Culling Criteria for Your Beef Herd
Several factors have prompted beef producers to consider downsizing their cow herds: shortage of pasture due to extended drought period, lower hay yields this summer, little or no surplus hay carry over from last winter and higher than normal prices for forages. Many producers are already feeding valuable hay inventory due to lack of moisture and limited pasture regrowth. This is the time to review your cow inventory and identify candidates for culling.
Your list of candidates should start with open cows and heifers. Pregnancy checking and culling open cows has shown to return $30.00 per cow exposed. With forages at a shortage and expensive to purchase there is definitely no justification for retaining and feeding open cows until the next breeding season. Cows with a history of health or structural problems (i.e. poor feet or udders, eye problems, hard calvers) should be next on the removal list. They will put a drain on feed supplies, increase your vet bills and their health and value may decline rapidly during the winter months.
Review your adjusted weaning weights for the past few years and identify the cows that are continually producing below herd average. Select the bottom 10% to be added to your list of culling candidates, they are not generating as many dollars as others in the herd and may not be working efficiently. If your cow inventory is still too high for your winter feed inventory and purchasing feed is not economical, increase the number of below average producers to be culled.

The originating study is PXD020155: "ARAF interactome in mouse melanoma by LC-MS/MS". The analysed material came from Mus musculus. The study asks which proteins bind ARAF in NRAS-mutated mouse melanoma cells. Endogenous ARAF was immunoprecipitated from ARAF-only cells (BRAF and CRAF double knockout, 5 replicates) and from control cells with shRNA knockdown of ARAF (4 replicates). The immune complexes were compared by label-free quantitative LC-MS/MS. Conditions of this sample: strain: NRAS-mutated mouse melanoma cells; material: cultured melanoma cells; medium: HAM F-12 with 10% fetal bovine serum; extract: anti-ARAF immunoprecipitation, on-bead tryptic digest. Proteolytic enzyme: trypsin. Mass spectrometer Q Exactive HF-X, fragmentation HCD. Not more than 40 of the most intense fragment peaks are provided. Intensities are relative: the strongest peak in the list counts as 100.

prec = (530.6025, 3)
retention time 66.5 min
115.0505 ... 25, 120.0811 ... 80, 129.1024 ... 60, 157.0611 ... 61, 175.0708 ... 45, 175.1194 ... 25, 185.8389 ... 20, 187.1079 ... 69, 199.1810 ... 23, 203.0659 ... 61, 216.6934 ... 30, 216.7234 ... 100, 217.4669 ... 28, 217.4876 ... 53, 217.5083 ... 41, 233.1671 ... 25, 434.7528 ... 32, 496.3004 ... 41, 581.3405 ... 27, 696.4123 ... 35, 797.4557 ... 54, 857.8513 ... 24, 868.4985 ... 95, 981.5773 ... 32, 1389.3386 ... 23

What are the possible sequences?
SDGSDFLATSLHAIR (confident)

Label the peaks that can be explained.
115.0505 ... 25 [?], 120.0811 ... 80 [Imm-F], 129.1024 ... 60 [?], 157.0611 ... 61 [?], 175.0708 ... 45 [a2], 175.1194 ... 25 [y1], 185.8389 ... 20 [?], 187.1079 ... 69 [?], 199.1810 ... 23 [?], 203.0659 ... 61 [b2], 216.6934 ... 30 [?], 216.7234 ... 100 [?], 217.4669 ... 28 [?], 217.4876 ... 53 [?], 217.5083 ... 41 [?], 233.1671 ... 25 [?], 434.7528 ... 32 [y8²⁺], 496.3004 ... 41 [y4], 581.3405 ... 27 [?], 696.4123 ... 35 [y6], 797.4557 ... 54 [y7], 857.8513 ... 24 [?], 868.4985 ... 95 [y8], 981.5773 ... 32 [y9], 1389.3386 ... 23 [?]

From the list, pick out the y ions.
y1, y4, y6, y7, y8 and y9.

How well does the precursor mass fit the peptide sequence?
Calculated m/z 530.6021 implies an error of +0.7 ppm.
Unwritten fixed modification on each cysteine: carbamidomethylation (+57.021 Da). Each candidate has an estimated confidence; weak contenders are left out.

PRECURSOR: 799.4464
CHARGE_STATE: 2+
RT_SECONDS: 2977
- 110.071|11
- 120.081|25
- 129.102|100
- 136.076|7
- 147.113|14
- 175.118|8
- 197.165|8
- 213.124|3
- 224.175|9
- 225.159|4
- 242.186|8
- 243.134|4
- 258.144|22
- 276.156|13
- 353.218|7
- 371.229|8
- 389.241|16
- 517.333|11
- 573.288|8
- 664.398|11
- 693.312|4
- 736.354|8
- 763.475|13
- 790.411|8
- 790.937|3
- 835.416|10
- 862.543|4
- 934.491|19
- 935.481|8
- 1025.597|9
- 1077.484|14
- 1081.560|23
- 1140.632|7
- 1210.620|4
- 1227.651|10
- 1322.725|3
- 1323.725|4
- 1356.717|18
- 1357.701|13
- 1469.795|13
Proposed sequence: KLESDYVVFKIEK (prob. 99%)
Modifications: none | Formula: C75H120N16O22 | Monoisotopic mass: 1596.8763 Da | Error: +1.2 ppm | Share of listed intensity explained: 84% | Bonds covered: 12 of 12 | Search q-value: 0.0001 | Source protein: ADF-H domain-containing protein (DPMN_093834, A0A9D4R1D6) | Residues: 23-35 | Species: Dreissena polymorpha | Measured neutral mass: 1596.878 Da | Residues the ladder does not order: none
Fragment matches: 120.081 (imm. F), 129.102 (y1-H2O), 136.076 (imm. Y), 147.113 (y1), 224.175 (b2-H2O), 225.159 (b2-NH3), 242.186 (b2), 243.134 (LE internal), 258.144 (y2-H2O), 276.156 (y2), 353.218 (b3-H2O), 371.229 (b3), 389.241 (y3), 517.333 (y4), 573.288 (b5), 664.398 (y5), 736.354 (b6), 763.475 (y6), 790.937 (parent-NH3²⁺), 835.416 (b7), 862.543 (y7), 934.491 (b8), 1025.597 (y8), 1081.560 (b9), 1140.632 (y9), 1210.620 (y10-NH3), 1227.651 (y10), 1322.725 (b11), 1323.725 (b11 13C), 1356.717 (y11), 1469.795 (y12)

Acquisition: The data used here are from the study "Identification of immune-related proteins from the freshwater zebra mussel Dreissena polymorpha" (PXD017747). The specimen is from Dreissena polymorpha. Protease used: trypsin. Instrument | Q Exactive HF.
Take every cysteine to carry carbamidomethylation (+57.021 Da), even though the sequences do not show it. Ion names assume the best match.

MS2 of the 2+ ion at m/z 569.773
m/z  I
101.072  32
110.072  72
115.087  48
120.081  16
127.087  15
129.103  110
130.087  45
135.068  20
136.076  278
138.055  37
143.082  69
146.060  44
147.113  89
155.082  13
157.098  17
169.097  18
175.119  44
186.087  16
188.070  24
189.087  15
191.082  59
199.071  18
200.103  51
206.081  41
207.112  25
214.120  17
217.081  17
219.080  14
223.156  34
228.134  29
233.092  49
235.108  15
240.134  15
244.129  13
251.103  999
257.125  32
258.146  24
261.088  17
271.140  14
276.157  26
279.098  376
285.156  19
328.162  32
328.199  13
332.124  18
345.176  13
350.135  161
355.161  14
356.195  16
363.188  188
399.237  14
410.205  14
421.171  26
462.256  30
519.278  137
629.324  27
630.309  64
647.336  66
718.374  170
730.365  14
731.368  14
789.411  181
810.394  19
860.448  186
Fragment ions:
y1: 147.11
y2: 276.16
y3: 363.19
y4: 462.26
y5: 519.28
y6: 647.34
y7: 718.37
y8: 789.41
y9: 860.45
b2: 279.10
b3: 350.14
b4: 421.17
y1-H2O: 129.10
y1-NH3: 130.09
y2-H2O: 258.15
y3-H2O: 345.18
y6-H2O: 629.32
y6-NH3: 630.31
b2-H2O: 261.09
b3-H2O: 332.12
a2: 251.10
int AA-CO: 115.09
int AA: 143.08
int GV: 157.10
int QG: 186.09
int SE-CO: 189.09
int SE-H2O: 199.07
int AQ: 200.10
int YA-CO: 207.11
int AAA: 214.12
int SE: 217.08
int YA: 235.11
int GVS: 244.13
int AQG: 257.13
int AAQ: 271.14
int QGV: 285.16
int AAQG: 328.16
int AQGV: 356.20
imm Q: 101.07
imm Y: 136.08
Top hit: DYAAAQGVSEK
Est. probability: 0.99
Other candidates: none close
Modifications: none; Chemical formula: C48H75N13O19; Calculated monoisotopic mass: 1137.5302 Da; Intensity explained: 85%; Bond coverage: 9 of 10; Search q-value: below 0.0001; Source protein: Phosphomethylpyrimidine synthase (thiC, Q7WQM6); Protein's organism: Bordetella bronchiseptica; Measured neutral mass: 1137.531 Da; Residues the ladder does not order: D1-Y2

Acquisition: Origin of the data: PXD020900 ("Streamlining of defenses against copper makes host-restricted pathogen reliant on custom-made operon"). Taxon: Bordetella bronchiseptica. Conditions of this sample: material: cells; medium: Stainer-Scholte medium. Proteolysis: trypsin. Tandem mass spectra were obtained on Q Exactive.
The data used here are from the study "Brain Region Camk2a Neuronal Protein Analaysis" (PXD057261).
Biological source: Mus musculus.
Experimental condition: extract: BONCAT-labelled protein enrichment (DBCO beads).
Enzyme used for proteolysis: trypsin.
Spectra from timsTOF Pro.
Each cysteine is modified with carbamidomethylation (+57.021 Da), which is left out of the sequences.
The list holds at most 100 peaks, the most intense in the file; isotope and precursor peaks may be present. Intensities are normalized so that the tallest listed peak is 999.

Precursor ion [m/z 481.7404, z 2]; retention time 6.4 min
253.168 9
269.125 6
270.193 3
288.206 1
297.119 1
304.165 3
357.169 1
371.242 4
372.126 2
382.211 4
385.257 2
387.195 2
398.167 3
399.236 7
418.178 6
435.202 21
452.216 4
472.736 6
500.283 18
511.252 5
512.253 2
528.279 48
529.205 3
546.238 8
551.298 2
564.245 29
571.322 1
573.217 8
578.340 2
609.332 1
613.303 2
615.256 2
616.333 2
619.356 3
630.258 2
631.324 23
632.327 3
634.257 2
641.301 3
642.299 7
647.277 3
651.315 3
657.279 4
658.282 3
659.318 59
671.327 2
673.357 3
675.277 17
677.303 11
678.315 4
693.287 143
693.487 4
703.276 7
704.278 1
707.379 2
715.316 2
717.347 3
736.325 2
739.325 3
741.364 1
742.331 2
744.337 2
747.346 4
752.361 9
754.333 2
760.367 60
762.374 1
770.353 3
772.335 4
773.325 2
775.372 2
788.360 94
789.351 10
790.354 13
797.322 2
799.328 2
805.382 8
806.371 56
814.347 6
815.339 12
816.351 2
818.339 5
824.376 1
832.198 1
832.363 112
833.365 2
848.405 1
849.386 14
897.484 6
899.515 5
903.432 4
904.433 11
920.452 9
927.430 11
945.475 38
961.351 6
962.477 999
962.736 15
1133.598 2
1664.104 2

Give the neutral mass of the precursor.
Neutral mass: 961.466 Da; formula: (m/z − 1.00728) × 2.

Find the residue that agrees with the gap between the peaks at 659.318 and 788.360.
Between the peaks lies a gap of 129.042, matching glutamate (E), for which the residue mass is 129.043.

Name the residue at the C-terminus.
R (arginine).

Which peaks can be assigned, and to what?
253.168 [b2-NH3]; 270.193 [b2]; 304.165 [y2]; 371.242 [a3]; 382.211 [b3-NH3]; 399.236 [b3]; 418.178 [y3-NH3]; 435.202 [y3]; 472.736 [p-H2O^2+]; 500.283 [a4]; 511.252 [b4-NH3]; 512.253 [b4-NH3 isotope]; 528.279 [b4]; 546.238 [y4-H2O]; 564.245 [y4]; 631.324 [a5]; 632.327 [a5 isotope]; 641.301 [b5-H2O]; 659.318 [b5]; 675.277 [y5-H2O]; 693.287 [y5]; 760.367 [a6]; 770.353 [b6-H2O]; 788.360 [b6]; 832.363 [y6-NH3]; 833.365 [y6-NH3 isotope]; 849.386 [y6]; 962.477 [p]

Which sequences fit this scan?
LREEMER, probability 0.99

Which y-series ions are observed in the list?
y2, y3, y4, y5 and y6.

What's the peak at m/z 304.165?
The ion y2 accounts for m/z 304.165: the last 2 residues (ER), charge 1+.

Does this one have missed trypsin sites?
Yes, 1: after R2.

Heifers represent large investments in labor, feed and management. Reducing the number of replacement females to be maintained through the winter can increase fall cash flow and decrease winter feed costs. Select heifers with strong performance from proven cow families and cull below average performers and heifers from inconsistent producers. Remember, if you are downsizing your cow herd you won't need to keep as many replacement females as in previous years.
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